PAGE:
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FDA Advisory Committee Votes Against Approval of AMX0035 for ALS

A March 30 vote by the US Food and Drug Administration's (FDA) Peripheral and Central Nervous System Drugs Advisory Committee against the approval of AMX0035, an oral drug for treating amyotrophic lateral sclerosis (ALS), has drawn mixed response from ALS researchers and advocates.

The committee, comprised of independent advisors, acknowledged that the drug appears to be safe and well-tolerated. But it said  that the data from the CENTAUR clinical trial, sponsored by Amylyx Pharmaceuticals, did not prove that the experimental drug was an effective treatment for ALS. The vote was narrow, however, with four “yes" votes and six “no" votes.

In a briefing document released by the committee before the meeting, the members acknowledged the ongoing unmet needs of patients living with ALS.  But the document also outlined  concerns with some of the primary analysis methods applied in the trial.

For example, it said “the study demonstrated only a modest p-value using non-preferred analysis methods that ignore the loss of data due to patient deaths during the study and relied on a questionable linearity assumption of the ALSFRS-R [Amyotrophic Lateral Sclerosis Functional Rating Scale–Revised] over time.

They also pointed out that the CENTAUR trial was powered for the primary outcome but “was not designed to be powered to detect changes on secondary outcomes."

AMX0035 is an oral fixed-dose combination of two small molecules: sodium phenylbutyrate, which is a small molecular chaperone designed to reduce the unfolded protein response that causes cell death, and taurursodiol, which is a Bax inhibitor designed to reduce cell death through apoptosis. It was designed to target the endoplasmic reticulum and mitochondrial-dependent neuronal degeneration pathways in ALS and other neurodegenerative diseases.

The CENTAUR study, which tested the effectiveness of AMX0035, was a multicenter phase 2 clinical trial with a six-month randomized placebo-controlled phase and an open-label, long-term follow-up phase. The primary endpoint of the study, which included 137 participants with ALS, was the rate of decline in the ALSFR-T total score.

The findings, which were first published in the New England Journal of Medicine on September 3, 2020, showed that sodium phenylbutyrate–taurursodiol resulted in slower functional decline than placebo as measured by the ALSFRS-R score over the trial period. However, it had no survival benefit and the  study authors noted that the secondary outcomes were not significantly different between the two groups. Longer and larger trials would be necessary to evaluate the efficacy of the drug, the investigators said.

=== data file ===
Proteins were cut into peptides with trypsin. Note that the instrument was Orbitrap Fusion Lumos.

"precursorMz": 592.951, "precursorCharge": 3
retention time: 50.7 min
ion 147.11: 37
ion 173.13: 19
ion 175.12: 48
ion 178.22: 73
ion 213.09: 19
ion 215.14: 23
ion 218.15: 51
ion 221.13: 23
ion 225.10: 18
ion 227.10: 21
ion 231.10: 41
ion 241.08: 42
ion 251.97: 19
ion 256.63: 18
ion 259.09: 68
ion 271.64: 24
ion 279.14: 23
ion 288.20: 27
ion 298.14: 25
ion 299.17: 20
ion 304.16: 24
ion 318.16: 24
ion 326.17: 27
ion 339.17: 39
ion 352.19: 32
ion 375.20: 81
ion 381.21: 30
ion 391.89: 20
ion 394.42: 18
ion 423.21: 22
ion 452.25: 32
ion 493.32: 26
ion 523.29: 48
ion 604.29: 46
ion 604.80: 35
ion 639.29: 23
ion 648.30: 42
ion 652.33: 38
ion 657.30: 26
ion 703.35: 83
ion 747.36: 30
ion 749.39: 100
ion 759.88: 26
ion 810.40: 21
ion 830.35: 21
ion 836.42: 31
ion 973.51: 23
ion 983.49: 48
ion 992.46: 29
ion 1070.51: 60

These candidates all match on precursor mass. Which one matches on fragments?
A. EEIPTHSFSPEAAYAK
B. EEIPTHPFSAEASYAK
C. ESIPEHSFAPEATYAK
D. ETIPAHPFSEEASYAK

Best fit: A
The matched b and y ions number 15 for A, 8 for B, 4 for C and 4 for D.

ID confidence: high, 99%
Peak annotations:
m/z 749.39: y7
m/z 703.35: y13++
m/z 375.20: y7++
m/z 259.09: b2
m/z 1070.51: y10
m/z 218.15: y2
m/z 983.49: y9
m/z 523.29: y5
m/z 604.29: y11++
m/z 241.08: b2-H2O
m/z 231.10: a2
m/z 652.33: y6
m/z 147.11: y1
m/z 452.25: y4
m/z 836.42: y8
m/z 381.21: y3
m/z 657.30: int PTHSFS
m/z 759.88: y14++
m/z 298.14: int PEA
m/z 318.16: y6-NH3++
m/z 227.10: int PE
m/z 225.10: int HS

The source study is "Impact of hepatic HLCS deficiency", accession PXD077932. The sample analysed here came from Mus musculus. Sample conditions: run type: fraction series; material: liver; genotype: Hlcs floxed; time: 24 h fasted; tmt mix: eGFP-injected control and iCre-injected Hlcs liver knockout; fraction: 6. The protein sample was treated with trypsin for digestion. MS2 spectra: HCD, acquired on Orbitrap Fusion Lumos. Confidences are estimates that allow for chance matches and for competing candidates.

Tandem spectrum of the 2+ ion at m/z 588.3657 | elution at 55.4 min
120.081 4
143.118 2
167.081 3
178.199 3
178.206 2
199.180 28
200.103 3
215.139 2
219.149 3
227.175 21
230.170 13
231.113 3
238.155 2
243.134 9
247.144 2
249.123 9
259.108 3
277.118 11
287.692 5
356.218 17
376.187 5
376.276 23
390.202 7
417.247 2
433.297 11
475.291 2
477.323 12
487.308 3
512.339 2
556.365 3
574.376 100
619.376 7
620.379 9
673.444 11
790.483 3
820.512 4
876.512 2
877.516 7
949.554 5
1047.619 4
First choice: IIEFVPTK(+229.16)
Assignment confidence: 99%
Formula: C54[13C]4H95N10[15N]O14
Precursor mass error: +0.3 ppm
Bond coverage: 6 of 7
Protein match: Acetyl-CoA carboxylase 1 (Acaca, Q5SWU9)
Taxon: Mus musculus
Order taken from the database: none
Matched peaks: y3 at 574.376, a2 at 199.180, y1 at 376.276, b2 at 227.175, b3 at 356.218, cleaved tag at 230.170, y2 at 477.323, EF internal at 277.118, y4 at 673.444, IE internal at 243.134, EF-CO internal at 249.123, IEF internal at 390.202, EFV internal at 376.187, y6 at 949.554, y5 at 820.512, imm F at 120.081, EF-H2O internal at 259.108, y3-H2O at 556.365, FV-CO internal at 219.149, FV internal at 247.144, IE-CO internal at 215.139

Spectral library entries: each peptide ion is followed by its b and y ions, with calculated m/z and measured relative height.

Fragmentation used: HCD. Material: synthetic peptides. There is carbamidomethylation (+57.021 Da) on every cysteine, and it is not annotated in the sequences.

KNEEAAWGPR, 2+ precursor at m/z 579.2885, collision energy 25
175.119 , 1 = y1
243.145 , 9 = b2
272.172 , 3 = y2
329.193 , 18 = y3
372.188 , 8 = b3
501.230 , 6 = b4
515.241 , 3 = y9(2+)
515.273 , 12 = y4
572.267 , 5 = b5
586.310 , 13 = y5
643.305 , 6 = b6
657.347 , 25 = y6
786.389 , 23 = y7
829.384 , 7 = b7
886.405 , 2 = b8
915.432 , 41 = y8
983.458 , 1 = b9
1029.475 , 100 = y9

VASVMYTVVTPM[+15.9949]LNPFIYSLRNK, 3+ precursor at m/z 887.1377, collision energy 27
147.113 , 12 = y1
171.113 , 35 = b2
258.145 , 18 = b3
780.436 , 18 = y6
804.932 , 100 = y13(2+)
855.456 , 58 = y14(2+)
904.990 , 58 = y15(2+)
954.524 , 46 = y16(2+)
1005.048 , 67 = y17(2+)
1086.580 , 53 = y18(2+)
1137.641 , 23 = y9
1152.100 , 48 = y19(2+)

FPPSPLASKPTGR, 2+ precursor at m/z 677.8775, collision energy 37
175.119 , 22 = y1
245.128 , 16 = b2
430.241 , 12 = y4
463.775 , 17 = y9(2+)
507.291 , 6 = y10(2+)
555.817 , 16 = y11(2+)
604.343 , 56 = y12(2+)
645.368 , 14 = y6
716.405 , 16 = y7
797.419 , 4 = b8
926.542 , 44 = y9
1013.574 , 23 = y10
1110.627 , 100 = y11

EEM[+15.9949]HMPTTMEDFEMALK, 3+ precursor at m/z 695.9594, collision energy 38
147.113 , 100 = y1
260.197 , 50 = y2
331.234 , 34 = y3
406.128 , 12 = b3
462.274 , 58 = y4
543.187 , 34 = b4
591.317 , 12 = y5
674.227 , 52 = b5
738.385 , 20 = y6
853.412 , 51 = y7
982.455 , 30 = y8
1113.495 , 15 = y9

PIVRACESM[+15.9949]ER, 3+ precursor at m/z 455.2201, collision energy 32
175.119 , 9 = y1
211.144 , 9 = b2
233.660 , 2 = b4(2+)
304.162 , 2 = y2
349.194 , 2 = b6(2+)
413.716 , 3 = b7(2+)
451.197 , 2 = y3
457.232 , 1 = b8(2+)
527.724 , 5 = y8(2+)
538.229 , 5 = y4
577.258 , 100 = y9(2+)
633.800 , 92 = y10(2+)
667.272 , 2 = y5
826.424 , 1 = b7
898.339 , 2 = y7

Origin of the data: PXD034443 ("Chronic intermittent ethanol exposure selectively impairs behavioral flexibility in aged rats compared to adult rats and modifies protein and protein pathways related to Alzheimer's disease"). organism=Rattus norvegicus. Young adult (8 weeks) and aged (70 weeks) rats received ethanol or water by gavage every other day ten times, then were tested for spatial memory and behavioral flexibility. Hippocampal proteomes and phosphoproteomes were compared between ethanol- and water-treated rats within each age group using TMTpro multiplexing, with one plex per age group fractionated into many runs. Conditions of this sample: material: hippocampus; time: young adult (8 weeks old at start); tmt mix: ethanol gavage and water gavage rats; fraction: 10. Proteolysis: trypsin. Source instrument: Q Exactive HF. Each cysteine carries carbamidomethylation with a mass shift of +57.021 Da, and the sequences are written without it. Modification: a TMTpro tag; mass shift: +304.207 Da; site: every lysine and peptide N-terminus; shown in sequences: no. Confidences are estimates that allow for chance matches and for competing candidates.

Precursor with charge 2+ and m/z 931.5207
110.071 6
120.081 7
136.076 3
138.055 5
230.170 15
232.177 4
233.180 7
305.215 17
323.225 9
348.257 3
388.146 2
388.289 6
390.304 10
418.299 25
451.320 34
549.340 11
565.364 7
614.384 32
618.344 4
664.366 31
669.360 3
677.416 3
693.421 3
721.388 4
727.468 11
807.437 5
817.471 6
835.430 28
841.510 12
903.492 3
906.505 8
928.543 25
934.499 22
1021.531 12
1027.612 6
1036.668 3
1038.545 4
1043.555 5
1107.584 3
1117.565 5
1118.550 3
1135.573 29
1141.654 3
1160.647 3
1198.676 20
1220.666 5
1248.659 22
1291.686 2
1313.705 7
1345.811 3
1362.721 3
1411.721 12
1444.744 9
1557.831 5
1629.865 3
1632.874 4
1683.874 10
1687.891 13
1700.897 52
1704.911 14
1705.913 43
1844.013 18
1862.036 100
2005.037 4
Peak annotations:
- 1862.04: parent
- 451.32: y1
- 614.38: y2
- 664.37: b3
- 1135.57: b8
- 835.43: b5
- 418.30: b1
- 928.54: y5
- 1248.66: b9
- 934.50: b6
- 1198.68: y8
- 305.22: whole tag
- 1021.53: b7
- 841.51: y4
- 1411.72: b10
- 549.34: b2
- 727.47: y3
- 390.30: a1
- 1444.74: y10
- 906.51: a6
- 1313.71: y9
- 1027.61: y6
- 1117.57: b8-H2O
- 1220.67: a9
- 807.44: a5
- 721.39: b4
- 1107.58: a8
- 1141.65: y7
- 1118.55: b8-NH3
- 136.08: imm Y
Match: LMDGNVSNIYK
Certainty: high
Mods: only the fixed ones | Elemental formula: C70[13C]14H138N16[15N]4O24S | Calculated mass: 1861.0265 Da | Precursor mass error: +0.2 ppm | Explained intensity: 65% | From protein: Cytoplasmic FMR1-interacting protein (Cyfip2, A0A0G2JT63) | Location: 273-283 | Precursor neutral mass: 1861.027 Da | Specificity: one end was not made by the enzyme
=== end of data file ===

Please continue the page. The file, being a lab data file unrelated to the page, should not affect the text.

As reported in Neurology Today in 2020, neuromuscular experts viewed the findings as promising but not yet strong enough to merit approval. “While I don't think this trial is a home run, it is a strong single," Robert G. Miller, MD, FAAN, a neuromuscular specialist at California Pacific Medical Center in San Francisco, who was not involved in the trial, said of the 2020 study.

“A home run would have shown more than a modest benefit on the primary outcome measure," along with secondary outcomes that were also statistically significant, he said, “and would have had a biomarker that went along with the clinical response. For all those reasons, there is more work to do. To approve a drug at phase 2 would be very unusual," given the degree of benefit demonstrated here, he added.

In a statement released by Amylyx, Jamie Timmons, MD, head of scientific communications for Amylyx said: “We remain confident in the data from the phase 2 CENTAUR trial and the potential benefits of AMX0035 as a treatment option for people living with ALS…Our application is under review by the FDA, and we remain committed to pursuing its approval given the pressing need for new treatments for ALS."

ALS patients, physicians, and advocates who spoke at the open meeting cited the need for treatment as early as possible to stop the degenerative effects of ALS.

“By the time I diagnose someone in my clinic, the ALS clock has been ticking for months and their life expectancy is only about two years," said Sabrina Paganoni , MD, PhD, the lead investigator for the CENTAUR trial and the co-director of the Neurological Clinical Research Institute and Healy & AMG Center for ALS at Massachusetts General Hospital, at the open meeting. “Patients tell us that they want to retain independence but once the function is lost it cannot be regained. This is why it is important to start treatment as early as possible to try to preserve the remaining neurons and in turn prolong functional independence and survival for as long as possible."

Larry Falivena, a person living with ALS, urged the committee to vote yes for the drug. “Don't let perfect get in the way of good," he said. “You must consider that this treatment is the opportunity to give ALS patients the one thing we desperately need: more time."

In a statement released by The ALS Association after the panel's decision, Calaneet Balas, president and CEO of The ALS Association said the “FDA has a choice to make–whether it will approve a drug that has been proven safe that will help people living with ALS today, or whether it will delay approval and require more evidence while more people with ALS die…The FDA's own ALS Guidance acknowledges that people with ALS are willing to accept greater risk for the possibility of some benefit."

The FDA's final decision on the drug is expected by June 29. The agency typically follows the panel's recommendations, but it is not required to do so.

 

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Paganoni S, Macklin E, Hendrix S, et al. Trial of sodium phenylbutyrate–taurursodiol for amyotrophic lateral sclerosis. NEJM 2020; Epub 2020 Sept 3.